Climate-smart cattle breeding

Reducing the CO2 footprint of dairy products has become an essential aspect of sustainable dairy production. Since dairy cows’ methane emissions are a significant contributor to the CO2 footprint, and the Dutch agricultural sector faces the challenge of further reducing methane emissions with 2.1 Mega tonnes by 2030 and even more by 2050, farmers urgently need cost-effective and efficient ways to reduce methane emissions. Some solutions to reduce enteric methane emissions have been extensively researched. Additives or manure fermentation, for example.

The potential to utilise the natural variation in animals’ methane emissions through breeding has only recently come into focus. Selective breeding as an additional mitigating strategy is cost-effective, permanent and cumulative and can easily be included in daily herd management at a limited expense. Preliminary results have been used to simulate the potential of breeding and show that methane emissions may be reduced by 1% per kg of milk per year at the start, increasing to a 29% methane reduction in 2050.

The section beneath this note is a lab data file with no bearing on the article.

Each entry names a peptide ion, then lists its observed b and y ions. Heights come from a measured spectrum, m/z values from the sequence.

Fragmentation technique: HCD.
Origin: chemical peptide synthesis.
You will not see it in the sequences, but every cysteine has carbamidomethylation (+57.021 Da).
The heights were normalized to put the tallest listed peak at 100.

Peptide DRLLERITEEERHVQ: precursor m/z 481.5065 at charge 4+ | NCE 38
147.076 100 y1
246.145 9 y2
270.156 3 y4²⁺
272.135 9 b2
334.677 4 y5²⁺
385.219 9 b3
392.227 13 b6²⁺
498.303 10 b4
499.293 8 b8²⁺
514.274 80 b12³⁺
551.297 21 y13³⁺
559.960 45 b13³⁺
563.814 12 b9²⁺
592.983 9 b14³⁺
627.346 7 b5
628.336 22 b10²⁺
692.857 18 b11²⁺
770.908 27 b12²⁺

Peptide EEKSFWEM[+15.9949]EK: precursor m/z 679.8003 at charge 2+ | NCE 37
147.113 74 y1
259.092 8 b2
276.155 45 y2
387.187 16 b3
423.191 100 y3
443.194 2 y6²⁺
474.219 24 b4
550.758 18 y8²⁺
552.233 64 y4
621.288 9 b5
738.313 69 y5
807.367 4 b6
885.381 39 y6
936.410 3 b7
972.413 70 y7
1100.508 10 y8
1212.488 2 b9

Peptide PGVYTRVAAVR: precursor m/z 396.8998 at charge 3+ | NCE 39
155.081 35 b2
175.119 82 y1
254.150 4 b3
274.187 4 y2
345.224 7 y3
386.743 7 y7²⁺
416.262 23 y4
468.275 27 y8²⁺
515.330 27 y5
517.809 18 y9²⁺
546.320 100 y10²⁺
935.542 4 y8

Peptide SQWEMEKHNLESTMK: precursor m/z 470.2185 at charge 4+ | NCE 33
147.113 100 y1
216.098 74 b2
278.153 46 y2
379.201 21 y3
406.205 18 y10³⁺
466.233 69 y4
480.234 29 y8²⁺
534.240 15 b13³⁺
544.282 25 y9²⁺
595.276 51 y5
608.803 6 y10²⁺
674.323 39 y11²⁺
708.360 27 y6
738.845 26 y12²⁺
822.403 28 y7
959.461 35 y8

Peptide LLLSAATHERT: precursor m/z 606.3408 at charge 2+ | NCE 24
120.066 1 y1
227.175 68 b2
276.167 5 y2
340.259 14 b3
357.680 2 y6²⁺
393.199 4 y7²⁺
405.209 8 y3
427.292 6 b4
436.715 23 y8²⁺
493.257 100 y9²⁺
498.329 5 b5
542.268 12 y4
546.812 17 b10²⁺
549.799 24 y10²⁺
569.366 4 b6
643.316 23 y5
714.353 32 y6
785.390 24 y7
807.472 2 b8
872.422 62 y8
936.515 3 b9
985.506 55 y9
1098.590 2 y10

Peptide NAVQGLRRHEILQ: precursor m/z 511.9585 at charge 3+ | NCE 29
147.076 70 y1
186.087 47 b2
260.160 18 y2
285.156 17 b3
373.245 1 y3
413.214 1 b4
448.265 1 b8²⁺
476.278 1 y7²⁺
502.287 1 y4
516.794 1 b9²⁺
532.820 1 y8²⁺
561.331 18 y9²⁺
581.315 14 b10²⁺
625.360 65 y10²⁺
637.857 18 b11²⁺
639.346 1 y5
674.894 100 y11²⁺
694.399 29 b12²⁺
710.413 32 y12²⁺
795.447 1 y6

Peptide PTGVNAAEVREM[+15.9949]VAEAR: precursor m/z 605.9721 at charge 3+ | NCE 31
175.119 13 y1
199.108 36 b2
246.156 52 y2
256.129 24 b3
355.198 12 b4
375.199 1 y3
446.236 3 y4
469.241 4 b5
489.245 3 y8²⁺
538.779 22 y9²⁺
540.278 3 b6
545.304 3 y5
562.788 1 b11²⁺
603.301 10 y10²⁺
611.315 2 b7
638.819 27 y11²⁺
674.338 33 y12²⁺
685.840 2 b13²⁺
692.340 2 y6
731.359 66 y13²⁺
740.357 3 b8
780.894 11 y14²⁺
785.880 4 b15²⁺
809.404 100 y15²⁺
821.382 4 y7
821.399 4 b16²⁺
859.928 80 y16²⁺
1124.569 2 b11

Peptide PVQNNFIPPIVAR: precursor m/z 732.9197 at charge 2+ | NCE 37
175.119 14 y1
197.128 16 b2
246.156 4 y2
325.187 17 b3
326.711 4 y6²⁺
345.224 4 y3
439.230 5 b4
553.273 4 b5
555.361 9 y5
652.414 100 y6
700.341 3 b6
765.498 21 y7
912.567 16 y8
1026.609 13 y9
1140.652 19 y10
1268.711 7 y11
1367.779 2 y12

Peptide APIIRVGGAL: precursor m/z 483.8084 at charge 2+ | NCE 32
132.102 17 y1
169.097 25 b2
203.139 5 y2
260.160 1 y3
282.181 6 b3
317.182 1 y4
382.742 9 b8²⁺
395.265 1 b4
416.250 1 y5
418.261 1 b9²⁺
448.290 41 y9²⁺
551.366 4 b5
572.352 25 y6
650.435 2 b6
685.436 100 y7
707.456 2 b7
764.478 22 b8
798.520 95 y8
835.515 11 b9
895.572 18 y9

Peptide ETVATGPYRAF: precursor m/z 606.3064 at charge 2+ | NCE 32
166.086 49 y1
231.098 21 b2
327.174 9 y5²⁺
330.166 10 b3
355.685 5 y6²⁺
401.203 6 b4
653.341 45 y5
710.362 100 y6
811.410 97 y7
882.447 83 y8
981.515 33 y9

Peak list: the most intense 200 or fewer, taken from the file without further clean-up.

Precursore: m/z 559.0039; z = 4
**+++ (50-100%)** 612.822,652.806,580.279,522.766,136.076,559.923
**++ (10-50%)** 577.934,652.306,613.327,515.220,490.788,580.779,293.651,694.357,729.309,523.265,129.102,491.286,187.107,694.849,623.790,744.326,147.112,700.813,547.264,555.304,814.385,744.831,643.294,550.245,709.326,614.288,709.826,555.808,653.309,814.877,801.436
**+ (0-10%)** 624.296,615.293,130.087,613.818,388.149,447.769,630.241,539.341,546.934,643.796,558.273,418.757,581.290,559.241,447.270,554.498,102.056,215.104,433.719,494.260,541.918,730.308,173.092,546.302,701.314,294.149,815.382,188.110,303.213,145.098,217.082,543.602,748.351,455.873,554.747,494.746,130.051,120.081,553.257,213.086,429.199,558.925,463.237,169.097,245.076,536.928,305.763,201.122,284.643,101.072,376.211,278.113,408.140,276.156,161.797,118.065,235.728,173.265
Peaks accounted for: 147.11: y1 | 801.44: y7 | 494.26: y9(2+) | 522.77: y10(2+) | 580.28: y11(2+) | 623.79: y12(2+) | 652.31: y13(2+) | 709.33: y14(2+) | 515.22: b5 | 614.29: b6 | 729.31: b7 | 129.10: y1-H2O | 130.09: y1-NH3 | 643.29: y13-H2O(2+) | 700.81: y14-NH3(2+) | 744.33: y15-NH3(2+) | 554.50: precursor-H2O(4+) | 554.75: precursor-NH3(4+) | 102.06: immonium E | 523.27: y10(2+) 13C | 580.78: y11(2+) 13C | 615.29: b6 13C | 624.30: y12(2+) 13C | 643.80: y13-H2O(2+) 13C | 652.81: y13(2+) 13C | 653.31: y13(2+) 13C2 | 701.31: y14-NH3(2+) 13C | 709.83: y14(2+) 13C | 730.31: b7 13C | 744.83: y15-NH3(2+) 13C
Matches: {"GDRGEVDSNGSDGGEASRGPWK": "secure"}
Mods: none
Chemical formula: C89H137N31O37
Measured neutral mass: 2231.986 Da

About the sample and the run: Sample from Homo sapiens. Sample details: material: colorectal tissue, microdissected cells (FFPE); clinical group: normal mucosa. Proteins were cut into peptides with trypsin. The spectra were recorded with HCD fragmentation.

Significant innovations are needed in four areas to make selective breeding as a mitigation strategy viable:

  1. Extensive and automated registration of methane emissions per individual cow
  2. Breeding value assessment models
  3. Knowledge of the impact of selecting cows with lower emission levels (and other characteristics)
  4. Implementation in practical and widely accepted tools

A large population (100 businesses with 150 cows), phenotyped for individual methane, form the basis for these innovations. The lessons from METHAGENE (COST Action FA1302) have taught us that sniffers can be used to gather information on methane concentrations of individual cows, which can then be ranked from low to high emitting.